Olympic Tips for Everyday Health

Photo of olympic tips for health LocateADocMany of us try to stay healthy by eating right and exercising when we can. Although most of us don’t think of ourselves in the same league with Olympic athletes, maybe we should! We put together some advice from Olympic athletes and created a list of health and wellness tips that anyone can follow to have a happy and healthy life!

  • Having friends and training partners to motivate you are really important for those days when you’re not “feeling it.” Having a support system of friends and family (or even your kids) can make a tough workout, or even a brisk walk, more enjoyable.

  • A lot of Olympians recommend getting up early and kicking off the day with exercise. Even just 20 minutes of getting your body moving will perk up your mind and your mood.

  • Having a varied training or exercise program will keep you interested in your workouts so you don’t get bored and give up. Variety also makes you less likely to get injured doing repetitive movements.

  • Common advice to health and wellness is getting enough sleep, eating a balanced diet, and simply getting off the couch and getting out there!

While we understand that Olympic athletes have a workout regimen most people can’t handle and don’t have time for, learning from how they train can be beneficial for anyone looking to get healthier.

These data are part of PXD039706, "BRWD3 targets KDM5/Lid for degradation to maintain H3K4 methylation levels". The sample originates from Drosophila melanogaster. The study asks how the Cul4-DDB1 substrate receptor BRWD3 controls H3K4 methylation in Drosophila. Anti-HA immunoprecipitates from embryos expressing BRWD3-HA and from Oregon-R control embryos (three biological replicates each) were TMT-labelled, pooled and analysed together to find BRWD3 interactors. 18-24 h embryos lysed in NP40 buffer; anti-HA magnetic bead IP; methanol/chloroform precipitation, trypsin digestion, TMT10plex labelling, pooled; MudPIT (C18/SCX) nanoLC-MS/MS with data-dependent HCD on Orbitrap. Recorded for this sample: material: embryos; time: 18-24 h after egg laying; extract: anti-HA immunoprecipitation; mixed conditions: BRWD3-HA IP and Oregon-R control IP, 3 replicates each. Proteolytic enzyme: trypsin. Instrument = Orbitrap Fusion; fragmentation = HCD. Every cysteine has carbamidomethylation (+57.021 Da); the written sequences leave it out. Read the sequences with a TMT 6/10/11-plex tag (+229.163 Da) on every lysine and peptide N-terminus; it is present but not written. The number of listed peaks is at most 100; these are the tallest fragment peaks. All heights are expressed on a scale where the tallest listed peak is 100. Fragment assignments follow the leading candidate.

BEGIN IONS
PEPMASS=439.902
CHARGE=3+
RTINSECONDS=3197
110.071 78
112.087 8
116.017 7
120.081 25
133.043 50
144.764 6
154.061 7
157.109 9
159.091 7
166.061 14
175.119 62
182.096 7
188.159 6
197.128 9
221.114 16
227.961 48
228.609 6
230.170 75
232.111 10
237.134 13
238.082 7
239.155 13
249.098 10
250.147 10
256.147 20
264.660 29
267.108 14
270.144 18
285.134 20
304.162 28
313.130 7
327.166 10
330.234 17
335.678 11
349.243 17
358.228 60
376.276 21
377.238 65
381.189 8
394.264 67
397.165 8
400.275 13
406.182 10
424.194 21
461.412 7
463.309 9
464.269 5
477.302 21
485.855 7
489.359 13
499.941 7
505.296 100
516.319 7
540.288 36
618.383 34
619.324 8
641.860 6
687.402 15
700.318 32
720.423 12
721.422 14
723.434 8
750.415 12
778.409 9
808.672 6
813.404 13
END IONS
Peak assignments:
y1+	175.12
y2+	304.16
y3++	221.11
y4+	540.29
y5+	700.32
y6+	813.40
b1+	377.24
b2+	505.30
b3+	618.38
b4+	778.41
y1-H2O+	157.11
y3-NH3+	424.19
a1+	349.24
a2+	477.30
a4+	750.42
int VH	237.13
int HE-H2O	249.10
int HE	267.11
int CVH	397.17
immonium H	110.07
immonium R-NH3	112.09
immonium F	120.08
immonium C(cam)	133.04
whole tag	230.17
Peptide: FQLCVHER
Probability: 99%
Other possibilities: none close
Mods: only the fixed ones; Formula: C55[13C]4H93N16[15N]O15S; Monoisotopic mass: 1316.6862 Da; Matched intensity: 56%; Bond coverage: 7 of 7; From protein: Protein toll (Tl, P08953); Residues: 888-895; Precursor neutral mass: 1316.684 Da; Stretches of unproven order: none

For more tips on healthy living, fitness, and wellness, check out our resource guides for more information.

Further Reading

  • While many models and actresses maintain their enviable looks with the help of a few nip and tuck procedures, some are completely against the idea of going under the knife. Former supermodel Jerry Hall has publicly criticized plastic surgery and says that women who do undergo different procedures are “monsters”.

  • If chocolate is the forbidden fruit of your diet, it may be time to reintroduce this tasty treat to your weekly menu. A recent study reported in the American Journal of the American College of Cardiology shows that women who eat at least two chocolate bars every week have a 20 percent lower risk of stroke compared to those who don’t eat any chocolate at all.

  • While many people work with a dietician or nutritionist as part of a nutritional counseling program when they are trying to lose weight, part of the weight loss process often requires keeping track of food and calories consumed over the course of the day, and logging this information into a journal. People who have resolved to lose weight this year may now have some extra help with the Lose It! iPhone App. The iPhone application has been developed by FitNow and features a large database of calorie information.